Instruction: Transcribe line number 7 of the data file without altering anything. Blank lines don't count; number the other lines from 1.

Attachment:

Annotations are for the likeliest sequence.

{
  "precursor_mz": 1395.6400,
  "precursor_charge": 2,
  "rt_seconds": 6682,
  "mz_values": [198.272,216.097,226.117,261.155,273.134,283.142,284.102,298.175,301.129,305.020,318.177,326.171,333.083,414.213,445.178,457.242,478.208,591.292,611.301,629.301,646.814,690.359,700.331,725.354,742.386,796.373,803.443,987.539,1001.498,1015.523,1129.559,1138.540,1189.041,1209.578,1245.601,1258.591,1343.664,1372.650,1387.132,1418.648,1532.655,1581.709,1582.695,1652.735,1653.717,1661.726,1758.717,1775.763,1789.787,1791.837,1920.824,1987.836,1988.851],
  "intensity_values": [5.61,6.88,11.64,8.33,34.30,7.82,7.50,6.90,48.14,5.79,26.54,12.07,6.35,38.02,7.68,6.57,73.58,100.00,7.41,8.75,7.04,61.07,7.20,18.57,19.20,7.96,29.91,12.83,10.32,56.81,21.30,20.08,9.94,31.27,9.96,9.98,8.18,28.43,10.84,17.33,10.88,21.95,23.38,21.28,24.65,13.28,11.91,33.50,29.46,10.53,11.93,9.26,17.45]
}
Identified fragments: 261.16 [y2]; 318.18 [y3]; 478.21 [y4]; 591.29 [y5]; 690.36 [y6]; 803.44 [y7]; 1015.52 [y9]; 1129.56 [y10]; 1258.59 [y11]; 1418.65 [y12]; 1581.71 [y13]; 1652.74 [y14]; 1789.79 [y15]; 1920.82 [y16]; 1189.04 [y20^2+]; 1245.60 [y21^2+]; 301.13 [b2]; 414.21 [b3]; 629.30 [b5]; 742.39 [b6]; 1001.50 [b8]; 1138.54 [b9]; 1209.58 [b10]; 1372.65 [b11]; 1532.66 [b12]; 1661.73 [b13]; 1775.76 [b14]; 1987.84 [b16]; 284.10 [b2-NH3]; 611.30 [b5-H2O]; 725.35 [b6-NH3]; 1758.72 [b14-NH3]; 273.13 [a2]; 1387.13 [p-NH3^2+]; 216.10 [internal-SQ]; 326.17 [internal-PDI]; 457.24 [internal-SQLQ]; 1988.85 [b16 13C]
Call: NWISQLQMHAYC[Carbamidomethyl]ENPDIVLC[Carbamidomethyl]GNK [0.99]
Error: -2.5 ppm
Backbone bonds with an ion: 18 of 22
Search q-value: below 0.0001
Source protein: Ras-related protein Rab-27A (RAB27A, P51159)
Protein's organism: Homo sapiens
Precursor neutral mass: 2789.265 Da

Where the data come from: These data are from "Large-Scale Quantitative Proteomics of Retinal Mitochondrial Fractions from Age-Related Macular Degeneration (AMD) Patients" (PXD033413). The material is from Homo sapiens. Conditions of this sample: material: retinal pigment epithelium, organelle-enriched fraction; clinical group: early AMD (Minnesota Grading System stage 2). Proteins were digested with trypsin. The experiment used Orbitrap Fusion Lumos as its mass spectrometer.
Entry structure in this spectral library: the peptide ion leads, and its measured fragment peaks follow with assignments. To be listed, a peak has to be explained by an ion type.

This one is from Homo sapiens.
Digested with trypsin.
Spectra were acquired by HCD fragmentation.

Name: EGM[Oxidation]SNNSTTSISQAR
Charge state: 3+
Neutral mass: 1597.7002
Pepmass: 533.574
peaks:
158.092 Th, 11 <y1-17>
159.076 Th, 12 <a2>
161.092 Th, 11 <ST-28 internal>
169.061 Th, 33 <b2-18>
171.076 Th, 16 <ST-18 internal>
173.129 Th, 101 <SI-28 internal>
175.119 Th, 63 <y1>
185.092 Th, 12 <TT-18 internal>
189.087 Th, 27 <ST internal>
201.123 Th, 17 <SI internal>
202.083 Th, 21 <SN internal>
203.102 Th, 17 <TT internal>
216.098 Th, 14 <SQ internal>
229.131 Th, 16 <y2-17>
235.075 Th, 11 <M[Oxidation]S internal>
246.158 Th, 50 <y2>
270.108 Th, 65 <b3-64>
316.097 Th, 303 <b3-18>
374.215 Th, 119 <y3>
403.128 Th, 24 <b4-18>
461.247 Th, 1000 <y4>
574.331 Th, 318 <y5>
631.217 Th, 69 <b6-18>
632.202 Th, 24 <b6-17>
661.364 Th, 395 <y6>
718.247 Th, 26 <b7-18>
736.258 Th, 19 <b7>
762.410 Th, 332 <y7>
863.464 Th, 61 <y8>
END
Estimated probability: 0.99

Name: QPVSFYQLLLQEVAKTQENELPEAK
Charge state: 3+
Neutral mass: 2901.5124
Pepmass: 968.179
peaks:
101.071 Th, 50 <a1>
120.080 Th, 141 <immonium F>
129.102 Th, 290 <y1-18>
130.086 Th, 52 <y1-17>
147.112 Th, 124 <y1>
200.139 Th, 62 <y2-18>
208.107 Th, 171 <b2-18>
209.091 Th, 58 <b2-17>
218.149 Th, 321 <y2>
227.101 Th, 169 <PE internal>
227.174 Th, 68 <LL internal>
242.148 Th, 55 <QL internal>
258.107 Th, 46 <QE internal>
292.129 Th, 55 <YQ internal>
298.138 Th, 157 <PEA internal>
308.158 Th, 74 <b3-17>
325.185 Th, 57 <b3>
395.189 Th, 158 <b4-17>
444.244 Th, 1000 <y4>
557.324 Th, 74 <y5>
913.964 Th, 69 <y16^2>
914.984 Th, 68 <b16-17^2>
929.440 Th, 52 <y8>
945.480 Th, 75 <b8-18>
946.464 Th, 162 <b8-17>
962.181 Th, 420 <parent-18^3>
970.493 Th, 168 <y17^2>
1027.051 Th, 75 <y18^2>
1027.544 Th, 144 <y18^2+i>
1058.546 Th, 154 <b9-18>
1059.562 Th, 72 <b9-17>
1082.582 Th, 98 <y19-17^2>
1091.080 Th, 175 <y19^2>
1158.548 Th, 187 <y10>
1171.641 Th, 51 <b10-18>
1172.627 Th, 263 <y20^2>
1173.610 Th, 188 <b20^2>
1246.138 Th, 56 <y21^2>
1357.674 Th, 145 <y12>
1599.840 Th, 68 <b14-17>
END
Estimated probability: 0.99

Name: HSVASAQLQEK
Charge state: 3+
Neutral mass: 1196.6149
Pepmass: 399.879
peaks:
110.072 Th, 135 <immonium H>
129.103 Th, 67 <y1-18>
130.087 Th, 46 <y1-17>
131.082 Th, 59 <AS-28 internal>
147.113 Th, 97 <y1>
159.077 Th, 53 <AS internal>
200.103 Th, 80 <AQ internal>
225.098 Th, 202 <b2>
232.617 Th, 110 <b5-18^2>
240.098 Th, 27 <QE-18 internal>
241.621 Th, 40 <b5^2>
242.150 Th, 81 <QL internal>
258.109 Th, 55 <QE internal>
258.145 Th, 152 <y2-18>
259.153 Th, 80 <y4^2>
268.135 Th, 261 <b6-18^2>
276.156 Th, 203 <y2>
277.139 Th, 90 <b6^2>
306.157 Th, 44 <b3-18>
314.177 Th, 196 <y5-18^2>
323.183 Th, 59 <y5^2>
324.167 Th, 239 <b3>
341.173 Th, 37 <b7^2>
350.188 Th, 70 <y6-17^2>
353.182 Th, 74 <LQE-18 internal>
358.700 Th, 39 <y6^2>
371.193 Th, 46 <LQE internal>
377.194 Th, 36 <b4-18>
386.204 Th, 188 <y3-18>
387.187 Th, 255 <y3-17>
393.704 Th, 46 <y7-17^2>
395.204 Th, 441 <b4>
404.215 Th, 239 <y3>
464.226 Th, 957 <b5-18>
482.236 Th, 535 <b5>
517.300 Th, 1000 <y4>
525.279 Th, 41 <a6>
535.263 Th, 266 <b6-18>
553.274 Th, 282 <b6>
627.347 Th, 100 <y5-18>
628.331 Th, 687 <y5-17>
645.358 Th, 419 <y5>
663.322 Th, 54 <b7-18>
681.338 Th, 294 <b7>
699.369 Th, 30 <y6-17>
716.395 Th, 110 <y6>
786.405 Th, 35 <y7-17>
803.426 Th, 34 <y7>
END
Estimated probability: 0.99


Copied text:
  "intensity_values": [5.61,6.88,11.64,8.33,34.30,7.82,7.50,6.90,48.14,5.79,26.54,12.07,6.35,38.02,7.68,6.57,73.58,100.00,7.41,8.75,7.04,61.07,7.20,18.57,19.20,7.96,29.91,12.83,10.32,56.81,21.30,20.08,9.94,31.27,9.96,9.98,8.18,28.43,10.84,17.33,10.88,21.95,23.38,21.28,24.65,13.28,11.91,33.50,29.46,10.53,11.93,9.26,17.45]